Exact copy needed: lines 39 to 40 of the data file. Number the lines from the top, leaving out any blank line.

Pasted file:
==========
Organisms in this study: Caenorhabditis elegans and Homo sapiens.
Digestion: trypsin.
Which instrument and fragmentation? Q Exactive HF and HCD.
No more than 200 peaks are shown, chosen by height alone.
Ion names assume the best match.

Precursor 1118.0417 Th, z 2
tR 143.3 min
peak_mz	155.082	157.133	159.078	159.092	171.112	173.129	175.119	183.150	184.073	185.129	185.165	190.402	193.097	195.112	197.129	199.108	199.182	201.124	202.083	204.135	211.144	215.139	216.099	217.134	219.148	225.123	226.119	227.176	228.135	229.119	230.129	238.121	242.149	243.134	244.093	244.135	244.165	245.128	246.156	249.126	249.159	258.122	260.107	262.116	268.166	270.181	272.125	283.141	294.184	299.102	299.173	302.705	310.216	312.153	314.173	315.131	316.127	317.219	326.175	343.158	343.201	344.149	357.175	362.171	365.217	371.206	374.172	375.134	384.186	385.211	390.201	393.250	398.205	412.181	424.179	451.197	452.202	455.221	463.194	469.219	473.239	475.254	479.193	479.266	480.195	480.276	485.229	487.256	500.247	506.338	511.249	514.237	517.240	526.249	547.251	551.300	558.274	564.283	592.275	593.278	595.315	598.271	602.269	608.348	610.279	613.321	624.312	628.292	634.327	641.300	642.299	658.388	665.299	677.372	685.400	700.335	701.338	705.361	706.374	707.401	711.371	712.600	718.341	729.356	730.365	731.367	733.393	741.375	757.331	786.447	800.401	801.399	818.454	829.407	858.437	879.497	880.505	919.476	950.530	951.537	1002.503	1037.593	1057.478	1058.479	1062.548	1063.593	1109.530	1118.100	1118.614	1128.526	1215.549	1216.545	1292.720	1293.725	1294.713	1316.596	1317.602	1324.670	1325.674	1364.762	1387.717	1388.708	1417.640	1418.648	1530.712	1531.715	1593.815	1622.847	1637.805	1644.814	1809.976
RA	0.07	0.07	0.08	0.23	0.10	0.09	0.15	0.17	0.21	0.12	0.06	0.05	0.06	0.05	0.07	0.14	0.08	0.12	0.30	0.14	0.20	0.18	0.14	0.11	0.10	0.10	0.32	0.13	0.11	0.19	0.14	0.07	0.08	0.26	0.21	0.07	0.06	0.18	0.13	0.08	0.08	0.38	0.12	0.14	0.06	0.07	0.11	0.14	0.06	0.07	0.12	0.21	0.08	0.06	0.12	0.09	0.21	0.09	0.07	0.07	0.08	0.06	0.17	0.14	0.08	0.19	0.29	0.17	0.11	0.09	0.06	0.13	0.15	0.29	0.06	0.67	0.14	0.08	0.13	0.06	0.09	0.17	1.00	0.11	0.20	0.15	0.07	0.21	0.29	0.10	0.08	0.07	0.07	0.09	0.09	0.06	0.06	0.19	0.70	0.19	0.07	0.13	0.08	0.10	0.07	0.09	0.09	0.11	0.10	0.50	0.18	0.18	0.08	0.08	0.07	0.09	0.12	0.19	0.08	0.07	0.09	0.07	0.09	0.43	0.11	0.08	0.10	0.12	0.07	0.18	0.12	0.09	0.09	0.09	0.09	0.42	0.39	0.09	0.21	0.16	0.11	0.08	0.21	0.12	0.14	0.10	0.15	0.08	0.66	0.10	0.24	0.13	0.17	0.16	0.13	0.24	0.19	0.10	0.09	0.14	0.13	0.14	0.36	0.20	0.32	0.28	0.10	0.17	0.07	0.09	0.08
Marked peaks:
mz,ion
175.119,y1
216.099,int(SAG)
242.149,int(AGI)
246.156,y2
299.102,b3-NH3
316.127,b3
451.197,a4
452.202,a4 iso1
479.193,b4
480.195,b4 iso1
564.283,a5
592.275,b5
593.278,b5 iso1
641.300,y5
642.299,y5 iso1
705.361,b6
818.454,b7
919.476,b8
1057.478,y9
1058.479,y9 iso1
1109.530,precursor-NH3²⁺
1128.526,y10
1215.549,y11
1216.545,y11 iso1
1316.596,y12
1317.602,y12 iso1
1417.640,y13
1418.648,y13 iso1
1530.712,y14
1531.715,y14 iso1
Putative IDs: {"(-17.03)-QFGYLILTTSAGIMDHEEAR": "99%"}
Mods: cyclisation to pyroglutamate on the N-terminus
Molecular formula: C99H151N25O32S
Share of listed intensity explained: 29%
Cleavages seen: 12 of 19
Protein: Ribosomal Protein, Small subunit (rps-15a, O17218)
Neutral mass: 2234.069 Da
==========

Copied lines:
1418.648,y13 iso1
1530.712,y14